Rice University’s Student Newspaper — Since 1916

Friday, February 23, 2024 — Houston, TX

KTRU honors late manager with dedication of studio

By Brooke Bullock     10/24/12 7:00pm


Rice University radio station KTRU dedicated its broadcasting station to alumnus Ben Horne (Wiess '02) over Centennial Weekend in memorial of his passing this summer. A plaque honoring Horne will be placed next to the broadcasting station. The plaque will also feature the phrase "Maintain the Light," which is the name of Horne's memorial webpage (maintainthelight.org) created by his family. 

Horne and fellow climber Gil Weiss died in a mountain climbing accident in Peru. A memorial was held in Horne's honor on Oct. 13 during Centennial weekend. The event was coordinated by KTRU alumni with aid from the administration, KTRU station manager Nick Ryder said. 

"There was huge support to remember him as he should be remembered: for his adventurous spirit and [for] how he really had the spirit of KTRU at heart," Ryder, a Duncan College junior, said. 

The dedication is a special memorial because KTRU has never dedicated anything to an individual, Ryder said. 

"KTRU has never been about the individual, so we've never dedicated anything to an individual before," Ryder said. "But after all that he's [Horne] done for KTRU, it seemed appropriate. It would seem inappropriate if we didn't."

The idea to dedicate the broadcasting studio to Horne came from Johnny So (Will Rice '01). So worked with Horne for three years at KTRU and was Horne's immediate predecessor as station manager, he said. Horne began working for KTRU as a DJ his freshman year and worked up to DJ manager before succeeding So in spring of 2001. 

So said he first approached KTRU general manager and Rice Broadcast Television advisor Will Robedee with the dedication idea, then took it to the KTRU alumni. With the support of Robedee and the alumni, the current KTRU management, the administration and Horne's parents, So - with the help of Dean of Undergraduates John Hutchinson - began plans to have the plaque made, So said. Architecture students created the temporary wooden plaque currently in place until the etched metal plaque can be made and installed.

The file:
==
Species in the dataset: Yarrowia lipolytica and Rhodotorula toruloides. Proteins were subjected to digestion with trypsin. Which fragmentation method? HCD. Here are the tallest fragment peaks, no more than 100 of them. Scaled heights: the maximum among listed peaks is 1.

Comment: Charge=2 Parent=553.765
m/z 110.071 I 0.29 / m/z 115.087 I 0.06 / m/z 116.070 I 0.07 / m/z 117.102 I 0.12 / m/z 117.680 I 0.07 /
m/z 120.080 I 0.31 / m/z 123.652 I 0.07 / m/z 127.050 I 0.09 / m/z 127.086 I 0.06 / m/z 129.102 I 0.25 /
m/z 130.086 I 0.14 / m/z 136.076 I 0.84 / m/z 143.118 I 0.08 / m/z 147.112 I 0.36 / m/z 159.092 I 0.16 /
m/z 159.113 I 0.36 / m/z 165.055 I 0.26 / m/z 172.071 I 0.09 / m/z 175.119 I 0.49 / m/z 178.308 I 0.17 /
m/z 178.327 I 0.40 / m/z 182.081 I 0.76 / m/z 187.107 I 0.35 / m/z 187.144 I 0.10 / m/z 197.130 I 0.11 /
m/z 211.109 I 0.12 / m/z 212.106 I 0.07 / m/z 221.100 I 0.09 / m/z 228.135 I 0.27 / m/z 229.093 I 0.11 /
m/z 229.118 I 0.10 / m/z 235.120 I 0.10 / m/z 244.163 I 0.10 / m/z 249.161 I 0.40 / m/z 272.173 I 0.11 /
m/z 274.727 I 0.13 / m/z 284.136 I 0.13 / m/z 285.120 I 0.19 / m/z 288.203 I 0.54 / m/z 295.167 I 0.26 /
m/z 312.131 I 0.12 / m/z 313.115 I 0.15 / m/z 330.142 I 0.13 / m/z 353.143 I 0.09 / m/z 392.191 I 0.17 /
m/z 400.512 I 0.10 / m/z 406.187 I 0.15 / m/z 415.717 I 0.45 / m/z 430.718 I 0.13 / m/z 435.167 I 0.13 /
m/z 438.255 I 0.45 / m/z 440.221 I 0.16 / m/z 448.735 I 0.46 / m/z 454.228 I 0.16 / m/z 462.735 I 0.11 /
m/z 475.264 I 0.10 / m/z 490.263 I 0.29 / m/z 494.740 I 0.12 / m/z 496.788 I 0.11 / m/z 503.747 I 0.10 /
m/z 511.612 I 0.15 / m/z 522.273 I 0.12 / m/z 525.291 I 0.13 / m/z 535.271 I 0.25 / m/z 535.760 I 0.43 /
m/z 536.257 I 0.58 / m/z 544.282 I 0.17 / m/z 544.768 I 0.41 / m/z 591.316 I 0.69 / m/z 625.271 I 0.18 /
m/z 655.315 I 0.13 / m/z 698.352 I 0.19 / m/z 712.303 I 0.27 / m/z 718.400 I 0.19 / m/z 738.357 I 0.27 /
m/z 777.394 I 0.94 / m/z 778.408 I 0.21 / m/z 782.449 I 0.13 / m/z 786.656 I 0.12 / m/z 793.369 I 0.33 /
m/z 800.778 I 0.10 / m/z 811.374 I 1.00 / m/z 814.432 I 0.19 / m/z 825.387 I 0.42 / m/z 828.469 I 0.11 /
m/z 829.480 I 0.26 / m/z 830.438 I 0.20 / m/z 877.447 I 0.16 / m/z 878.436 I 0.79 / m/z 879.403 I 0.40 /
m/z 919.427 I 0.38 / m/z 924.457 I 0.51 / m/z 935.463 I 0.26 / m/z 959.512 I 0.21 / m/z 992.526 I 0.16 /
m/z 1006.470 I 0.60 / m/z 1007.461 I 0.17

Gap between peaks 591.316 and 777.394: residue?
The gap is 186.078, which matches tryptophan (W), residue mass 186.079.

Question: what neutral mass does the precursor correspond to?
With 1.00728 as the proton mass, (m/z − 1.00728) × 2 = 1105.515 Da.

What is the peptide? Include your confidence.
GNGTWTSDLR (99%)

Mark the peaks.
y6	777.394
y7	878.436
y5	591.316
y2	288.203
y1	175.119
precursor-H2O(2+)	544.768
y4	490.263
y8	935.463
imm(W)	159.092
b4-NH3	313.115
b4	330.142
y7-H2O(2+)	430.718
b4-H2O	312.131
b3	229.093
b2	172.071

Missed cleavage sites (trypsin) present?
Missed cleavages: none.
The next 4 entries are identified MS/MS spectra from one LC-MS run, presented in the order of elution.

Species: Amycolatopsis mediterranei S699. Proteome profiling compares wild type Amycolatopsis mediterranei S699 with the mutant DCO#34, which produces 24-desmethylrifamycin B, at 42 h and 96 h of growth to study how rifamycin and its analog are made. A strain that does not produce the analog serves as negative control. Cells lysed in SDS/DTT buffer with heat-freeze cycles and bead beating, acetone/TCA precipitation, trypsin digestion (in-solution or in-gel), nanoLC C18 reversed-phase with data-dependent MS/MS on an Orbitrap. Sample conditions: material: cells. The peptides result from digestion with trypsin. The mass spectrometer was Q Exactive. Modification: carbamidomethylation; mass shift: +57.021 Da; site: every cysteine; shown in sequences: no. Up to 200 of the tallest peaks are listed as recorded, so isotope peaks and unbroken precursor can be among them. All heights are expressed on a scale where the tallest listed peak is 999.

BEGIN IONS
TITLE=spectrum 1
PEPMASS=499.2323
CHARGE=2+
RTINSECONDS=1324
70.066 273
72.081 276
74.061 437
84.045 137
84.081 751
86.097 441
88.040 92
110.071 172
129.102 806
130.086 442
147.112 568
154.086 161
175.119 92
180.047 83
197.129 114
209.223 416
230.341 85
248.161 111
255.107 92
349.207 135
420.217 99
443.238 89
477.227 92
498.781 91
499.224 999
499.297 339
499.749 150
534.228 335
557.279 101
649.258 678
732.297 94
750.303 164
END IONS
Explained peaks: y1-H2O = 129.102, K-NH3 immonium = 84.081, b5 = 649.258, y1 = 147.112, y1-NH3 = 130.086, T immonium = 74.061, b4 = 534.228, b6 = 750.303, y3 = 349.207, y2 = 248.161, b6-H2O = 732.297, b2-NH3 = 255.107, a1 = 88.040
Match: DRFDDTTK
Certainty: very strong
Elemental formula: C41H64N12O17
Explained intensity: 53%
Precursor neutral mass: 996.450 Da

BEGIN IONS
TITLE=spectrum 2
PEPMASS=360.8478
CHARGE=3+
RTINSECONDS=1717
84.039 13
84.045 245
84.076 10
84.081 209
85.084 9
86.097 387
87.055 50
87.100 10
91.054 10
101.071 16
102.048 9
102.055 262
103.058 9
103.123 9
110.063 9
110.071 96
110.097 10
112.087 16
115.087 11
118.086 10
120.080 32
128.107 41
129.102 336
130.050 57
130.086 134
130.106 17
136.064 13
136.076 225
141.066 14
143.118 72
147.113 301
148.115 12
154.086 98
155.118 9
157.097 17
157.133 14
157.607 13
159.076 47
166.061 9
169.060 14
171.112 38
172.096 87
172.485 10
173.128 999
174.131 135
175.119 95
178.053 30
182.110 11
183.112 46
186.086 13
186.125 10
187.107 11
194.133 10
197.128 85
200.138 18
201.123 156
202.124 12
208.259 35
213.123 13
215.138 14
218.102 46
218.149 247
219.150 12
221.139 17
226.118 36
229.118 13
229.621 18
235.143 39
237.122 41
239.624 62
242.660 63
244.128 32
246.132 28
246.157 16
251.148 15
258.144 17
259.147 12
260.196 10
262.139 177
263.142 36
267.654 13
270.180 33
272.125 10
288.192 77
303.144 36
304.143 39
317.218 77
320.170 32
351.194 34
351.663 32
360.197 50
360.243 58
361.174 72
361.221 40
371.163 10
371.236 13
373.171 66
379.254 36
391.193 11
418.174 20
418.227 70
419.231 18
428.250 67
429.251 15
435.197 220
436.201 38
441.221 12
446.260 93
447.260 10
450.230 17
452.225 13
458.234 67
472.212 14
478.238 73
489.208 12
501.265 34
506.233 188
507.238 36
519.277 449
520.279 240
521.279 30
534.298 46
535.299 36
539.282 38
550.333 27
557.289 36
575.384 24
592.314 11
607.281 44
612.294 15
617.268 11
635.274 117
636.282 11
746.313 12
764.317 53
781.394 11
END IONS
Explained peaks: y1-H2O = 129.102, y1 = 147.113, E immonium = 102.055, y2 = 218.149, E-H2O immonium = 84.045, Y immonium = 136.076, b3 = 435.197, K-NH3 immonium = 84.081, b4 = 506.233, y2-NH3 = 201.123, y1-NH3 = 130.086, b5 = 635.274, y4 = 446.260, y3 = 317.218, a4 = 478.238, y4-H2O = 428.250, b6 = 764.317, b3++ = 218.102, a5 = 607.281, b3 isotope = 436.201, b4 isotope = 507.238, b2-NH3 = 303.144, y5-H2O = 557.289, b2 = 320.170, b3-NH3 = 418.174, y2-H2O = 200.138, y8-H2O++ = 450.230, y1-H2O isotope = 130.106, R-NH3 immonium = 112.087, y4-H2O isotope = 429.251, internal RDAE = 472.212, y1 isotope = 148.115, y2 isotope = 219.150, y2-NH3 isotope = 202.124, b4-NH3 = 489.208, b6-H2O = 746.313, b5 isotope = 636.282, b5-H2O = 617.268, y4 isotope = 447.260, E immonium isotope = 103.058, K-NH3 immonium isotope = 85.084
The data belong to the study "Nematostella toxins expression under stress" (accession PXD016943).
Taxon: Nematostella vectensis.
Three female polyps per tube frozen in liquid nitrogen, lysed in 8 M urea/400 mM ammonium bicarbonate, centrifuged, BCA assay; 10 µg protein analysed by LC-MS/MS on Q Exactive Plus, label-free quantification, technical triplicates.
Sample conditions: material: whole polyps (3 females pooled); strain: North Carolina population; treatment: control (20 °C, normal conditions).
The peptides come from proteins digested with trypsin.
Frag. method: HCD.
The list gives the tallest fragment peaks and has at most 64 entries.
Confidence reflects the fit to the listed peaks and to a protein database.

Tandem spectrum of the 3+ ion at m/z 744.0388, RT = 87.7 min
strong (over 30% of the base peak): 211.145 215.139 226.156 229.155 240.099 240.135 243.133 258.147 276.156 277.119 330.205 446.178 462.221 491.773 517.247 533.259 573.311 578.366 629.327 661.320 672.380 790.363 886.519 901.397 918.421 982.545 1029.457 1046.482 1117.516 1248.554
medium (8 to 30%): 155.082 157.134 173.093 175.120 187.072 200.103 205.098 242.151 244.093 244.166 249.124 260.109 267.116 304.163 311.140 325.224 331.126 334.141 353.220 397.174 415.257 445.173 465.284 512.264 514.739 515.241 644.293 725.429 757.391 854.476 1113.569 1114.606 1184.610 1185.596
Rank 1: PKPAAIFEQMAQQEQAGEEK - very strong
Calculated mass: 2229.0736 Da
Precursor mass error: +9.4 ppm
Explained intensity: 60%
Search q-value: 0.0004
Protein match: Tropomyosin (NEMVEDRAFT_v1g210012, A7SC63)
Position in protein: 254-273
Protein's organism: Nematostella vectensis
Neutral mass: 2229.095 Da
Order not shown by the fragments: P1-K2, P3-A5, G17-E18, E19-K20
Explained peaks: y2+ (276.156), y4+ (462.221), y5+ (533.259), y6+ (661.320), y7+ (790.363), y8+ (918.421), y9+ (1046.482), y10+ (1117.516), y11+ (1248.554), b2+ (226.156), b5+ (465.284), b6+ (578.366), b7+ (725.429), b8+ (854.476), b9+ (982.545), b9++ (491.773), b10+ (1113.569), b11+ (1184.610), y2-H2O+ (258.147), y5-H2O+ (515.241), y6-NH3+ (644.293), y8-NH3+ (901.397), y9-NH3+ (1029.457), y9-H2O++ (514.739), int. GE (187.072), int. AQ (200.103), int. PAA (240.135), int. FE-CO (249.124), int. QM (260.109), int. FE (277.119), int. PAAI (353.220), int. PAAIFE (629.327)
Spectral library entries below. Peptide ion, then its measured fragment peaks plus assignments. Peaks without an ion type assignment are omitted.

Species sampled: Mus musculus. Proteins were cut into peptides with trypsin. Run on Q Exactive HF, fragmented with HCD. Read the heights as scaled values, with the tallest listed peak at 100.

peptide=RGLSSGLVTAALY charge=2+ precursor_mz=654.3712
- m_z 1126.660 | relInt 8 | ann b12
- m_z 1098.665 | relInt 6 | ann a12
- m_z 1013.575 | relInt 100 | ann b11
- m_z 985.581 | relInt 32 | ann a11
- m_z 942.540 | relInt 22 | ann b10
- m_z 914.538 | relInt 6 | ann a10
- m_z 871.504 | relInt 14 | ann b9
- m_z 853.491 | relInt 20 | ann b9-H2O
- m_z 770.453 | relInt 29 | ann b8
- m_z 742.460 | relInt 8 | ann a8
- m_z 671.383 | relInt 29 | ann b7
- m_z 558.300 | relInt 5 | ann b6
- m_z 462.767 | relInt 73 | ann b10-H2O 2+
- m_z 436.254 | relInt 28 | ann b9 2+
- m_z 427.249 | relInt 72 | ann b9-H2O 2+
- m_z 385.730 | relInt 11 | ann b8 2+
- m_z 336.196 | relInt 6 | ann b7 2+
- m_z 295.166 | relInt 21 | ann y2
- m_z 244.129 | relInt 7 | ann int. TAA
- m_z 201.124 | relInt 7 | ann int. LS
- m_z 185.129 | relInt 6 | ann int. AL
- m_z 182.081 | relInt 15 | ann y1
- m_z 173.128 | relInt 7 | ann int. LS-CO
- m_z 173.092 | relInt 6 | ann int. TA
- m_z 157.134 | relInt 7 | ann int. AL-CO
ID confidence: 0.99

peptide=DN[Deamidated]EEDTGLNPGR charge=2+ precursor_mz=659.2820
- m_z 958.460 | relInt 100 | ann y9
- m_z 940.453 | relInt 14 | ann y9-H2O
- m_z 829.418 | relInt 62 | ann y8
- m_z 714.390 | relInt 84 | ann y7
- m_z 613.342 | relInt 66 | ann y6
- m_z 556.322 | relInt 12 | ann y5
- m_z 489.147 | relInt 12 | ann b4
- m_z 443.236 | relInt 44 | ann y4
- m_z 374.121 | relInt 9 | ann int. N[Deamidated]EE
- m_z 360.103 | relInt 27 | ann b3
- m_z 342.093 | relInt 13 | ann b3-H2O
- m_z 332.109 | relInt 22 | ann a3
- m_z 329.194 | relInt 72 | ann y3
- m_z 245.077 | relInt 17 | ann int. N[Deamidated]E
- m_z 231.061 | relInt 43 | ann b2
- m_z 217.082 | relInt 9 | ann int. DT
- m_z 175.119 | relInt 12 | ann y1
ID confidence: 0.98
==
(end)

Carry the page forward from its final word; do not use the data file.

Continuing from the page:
So said he proposed the idea of dedicating the broadcasting station in Horne's name because Horne spent a large part of his time and efforts at Rice working with KTRU.

"On a selfish level, Ben was a friend of mine, and I was pretty upset when I heard he passed away," So said. "[But] I remembered how much work and effort he put in to KTRU, not just as a manager, but as a [disc jockey] director and DJ. He put four years into KTRU and was instrumental in getting it back on air [after a shutdown in 2000]." 

Baker College junior Tori Laxalt said she felt the dedication was fitting after stories she heard about Horne. 

"I had known a little about Ben before the dedication but not much," Laxalt said. "After hearing all the stories about him, not only in relation to his involvement with KTRU but also about how much he affected every person he touched, I felt that it only made sense to dedicate the station to him."

Hutchinson was Wiess College master when Horne was at Rice and said he and Horne had frequent discussions about KTRU. 

"Ben and I found ourselves on opposite sides of the issue when KTRU was briefly shut down in 2000, but we maintained close communication through our differences," Hutchinson said. 

Hutchinson said that Horne knew how to reach out to the greater student body at Rice. 

"Ben understood how to recruit more students into KTRU from a wider swath of campus, and he understood how to use KTRU to build a community," Hutchinson said. 

So said he felt the dedication of the broadcasting studio was a good way to commemorate Horne's outstanding contributions to KTRU.

"A lot of times station managers are just in charge of administrative duties at the station, but Ben went above and beyond that," So said. "He went on to reshape KTRU. He went above and beyond what they normally do."

More from The Rice Thresher

A&E 2/22/24 11:00pm
Soul Night combines resilience and creativity to celebrate Black community

A one-night-only cultural showcase, Soul Night reflects the artistry and creative lexicon of Rice’s Black Student Association. This year’s showcase is award show-themed, combining music, dance, spoken word and fashion in the form of a narrative musical. The show takes place at 6 p.m. on Saturday, Feb. 24 in Hamman Hall. Tickets are $10 and include a pre-show dinner at 5 p.m.

NEWS 2/20/24 10:27pm
SA presidential debate centers around budget

Student Association presidential candidates Jae Kim and Trevor Tobey discussed their vision for the presidency and the SA at the Thresher’s SA debate on Monday, Feb. 19. Candidates for secretary and treasurer, the other contested elections, also took the stage during the night.


Please note All comments are eligible for publication by The Rice Thresher.